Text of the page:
a reflection for Ascension Day

This was the Ascension – themed sermon I gave on the 7th Sunday of Easter season, a couple of days after Ascension Day…

On Ascension Day, I wrote a blog piece reflecting on which way is up. And I was talking about the fact that the answer to that depends on your view of the world!

It’s really important to bear this in mind when thinking about Jesus’ Ascension, because otherwise we might, with our modern scientific knowledge and rational minds, be at risk of dismissing something which is a core truth to our Christian faith.

It is at moments like this that we have to understand that “truth” and “fact” are not necessarily always the same thing. To give you an example, the absolute truth about the value of taking our time to ensure we manage to achieve our ends is very effectively told by Aesop’s fable of the ‘Tortoise and the Hare’ – but that story is not factual at all.

The ancients had a cosmology (universe / world view) that had a flat earth in the middle and heaven (the residence of the gods) as Up, somewhere beyond the stars. And the early Christians pretty much took on that view – they had no reason not to! It was, after all, the common understanding of science at the time.

So the gospel writers, when they record the ascension of Jesus into heaven, speak of him being taken up and a cloud hiding him from their sight.

But since the time when the gospels were written, our whole way of looking at and understanding the world and the universe has changed. We now know that no matter how far Up we go in among the stars and planets, we will never find a place called heaven that is the abode of the gods. That’s just not how the universe is laid out.

Aesop’s fables, fairytales, and science fiction all have one thing in common – they push the boundaries of our understanding to allow us to tell truths in a way that can be more easily understood – because they appeal to the imagination, rather than to the rational mind.

So when I think about the Ascension, it is to this kind of imaginative understanding that I turn.

I was rather a fan of Doctor Who a few years ago – Christopher Ecclestone, David Tennant and Matt Smith will always be The Doctor for me. And during those various seasons, one concept that so often came up was that of parallel dimensions. The Doctor didn’t just travel in time, he sometimes stepped through dimensions, usually to rescue people who had got stuck, or to seal up the portal because it shouldn’t have been opened in the way it had been by the humans and was thus causing disaster. I think there’s another moral in the tale there, because usually the humans had done it for power and greed, rather than any loving or compassionate reasons.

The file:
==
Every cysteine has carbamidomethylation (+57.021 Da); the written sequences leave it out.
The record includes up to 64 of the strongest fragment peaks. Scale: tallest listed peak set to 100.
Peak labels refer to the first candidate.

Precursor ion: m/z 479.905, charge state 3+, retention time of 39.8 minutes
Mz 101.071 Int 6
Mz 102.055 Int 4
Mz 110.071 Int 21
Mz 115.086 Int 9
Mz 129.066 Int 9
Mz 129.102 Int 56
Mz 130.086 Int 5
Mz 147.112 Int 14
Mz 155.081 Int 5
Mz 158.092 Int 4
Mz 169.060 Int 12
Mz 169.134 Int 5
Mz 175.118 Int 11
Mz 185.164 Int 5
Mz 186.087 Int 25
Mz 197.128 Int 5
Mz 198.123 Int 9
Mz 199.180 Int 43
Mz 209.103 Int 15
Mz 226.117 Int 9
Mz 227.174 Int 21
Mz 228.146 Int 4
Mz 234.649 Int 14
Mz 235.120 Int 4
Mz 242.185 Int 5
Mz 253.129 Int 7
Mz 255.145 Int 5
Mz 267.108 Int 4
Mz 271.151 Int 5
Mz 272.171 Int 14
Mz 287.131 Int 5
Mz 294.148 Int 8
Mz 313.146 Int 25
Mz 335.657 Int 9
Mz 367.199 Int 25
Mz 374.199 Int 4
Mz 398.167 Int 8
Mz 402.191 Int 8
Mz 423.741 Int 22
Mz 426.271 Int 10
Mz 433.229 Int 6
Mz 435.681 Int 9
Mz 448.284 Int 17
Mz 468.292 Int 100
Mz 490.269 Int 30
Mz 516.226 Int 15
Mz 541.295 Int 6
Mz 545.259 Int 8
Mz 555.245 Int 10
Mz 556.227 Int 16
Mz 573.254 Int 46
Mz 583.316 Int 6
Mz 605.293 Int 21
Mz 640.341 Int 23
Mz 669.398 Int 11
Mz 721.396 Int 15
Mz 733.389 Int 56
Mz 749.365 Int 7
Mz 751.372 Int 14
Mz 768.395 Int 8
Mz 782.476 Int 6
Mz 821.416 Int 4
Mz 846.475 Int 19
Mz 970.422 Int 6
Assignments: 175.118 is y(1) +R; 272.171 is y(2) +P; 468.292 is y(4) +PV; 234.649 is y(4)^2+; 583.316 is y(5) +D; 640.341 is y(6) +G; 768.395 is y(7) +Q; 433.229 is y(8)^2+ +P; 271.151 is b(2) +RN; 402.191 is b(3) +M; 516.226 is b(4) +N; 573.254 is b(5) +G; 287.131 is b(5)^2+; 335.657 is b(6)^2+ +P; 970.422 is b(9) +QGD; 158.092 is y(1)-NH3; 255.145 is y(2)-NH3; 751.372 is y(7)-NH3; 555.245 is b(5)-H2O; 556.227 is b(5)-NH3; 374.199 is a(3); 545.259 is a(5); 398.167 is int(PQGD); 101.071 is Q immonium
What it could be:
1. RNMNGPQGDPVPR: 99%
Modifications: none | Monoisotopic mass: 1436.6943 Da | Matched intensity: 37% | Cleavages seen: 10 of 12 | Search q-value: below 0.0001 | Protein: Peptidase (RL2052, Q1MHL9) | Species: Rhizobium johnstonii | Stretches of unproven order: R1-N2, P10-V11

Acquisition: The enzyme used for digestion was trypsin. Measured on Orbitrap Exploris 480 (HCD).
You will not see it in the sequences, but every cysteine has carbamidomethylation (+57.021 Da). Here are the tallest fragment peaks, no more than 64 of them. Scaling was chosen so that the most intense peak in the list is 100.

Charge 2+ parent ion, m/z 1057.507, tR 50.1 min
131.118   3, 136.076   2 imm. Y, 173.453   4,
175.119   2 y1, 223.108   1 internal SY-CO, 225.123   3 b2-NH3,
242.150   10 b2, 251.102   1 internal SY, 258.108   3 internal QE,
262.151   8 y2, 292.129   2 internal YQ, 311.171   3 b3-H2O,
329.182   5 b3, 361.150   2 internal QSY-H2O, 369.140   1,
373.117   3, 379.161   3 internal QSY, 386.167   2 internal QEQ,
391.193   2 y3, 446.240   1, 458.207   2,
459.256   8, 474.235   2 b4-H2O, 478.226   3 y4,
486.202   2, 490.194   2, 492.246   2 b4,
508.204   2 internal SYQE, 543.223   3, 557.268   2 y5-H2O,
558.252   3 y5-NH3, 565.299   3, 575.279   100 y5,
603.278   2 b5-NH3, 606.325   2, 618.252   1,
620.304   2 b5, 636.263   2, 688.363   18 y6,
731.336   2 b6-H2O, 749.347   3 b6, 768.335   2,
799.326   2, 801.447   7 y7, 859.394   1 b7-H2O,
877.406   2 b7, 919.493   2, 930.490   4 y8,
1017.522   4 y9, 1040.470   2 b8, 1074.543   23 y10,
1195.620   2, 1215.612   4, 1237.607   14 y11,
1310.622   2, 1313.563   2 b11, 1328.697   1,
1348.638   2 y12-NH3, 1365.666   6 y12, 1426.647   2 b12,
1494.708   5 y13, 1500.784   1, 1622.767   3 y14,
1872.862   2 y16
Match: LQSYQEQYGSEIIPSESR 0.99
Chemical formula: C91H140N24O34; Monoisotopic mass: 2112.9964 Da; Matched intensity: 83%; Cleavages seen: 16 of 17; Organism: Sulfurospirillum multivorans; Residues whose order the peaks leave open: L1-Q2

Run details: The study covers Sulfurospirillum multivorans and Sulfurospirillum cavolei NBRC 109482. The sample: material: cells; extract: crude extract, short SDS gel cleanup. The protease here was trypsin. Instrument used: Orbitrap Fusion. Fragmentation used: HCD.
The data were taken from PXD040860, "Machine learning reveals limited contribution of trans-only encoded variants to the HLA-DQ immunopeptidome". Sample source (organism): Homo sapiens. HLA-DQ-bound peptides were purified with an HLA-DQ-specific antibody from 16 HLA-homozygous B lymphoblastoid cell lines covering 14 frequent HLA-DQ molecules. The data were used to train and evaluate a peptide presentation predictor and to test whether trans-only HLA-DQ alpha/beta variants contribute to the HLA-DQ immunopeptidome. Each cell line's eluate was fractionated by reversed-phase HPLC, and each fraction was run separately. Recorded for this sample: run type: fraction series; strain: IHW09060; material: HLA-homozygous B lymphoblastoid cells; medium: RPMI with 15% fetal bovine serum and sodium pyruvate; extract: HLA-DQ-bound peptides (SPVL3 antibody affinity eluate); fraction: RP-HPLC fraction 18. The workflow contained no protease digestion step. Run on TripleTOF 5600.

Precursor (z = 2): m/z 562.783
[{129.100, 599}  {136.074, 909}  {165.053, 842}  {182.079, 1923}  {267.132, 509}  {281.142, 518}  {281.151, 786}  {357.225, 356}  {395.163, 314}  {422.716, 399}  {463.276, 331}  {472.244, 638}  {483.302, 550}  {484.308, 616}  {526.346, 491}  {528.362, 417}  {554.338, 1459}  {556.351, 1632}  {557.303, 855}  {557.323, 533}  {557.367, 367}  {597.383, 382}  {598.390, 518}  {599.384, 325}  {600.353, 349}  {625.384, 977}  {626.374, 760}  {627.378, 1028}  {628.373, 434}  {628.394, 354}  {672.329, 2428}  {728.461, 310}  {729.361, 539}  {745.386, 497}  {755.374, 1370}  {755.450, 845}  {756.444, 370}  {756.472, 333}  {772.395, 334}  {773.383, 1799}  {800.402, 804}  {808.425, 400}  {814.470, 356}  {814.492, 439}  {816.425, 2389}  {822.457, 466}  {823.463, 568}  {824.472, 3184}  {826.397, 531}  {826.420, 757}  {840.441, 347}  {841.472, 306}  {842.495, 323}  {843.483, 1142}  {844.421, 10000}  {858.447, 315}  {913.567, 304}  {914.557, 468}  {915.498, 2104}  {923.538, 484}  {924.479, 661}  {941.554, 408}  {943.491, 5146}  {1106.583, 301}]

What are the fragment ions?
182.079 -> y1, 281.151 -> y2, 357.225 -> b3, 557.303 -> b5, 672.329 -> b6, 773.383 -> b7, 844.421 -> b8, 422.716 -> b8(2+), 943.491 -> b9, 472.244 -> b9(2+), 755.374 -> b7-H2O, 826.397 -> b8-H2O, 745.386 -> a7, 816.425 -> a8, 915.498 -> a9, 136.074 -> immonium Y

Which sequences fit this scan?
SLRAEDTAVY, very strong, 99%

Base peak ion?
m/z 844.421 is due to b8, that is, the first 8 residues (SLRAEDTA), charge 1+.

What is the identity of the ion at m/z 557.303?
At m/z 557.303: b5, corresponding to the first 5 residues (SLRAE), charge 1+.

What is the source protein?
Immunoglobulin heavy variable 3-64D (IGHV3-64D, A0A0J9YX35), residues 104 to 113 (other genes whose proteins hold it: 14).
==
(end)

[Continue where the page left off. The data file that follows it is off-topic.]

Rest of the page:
These parallel dimensions literally lie next to one another. In one episode, on a seemingly abandoned ship, there was a glass wall. You could see through it one way, but not from the other way. In a similar fashion, Jesus was taken up to heaven and a cloud hid him from the sight of the disciples – but a more likely reality is that he simply stepped from here – the physical world – into the spiritual world. The world of quantum physics where there is infinite possibility and time and space as we understand them cease to exist. Everywhere is “here” and every time is “now”.

First century Jews had no way of understanding and expressing this – so they told their experience in the only language they could – of Jesus rising up to heaven, beyond the stars, because that is where God is.

There’s another important thing to recognise about this walking between dimensions – only certain beings can shift between dimensions at will – most of us have to take the gateway. Jesus and the angels can slip between the worlds; we cannot, because our bodies are too solid. Remember, after the Resurrection, although he was still physical and could eat and drink and be touched like us, Jesus could also appear in locked rooms, and was not always recognised at first, even by those who knew and loved him best. So clearly there is something different about his person after the Resurrection.

And this difference allows him to walk between the world that we inhabit and the world of the Spirit.

All this is important within the Christian faith, and is worth taking time to consider and try to understand, because to ignore it is to simply gloss over what is too hard to understand in a factual, literal sense.

If we believe that Jesus was resurrected and appeared to his disciples, then there remains the question of where is he now, and how did he get there. And how is it that people over the past two millenia have experienced his presence, both spiritually and (in rare cases) visibly.

Taking time to grapple with the Ascension and all that it means gives us a way of understanding Jesus’ continued presence in our lives and in our world. It’s not just about how the Holy Spirit dwells within our hearts and inspires us – for those who have experienced the presence of Christ, there is a clear difference between the two.

So the Ascension ceases to be just another story from the gospels, a convenient “exit up” for the main character, so the narrative can draw to a tidy end. Rather it becomes the beginning of a whole new existence, and opens the infinite possibility of Jesus’ presence with each and every one of us.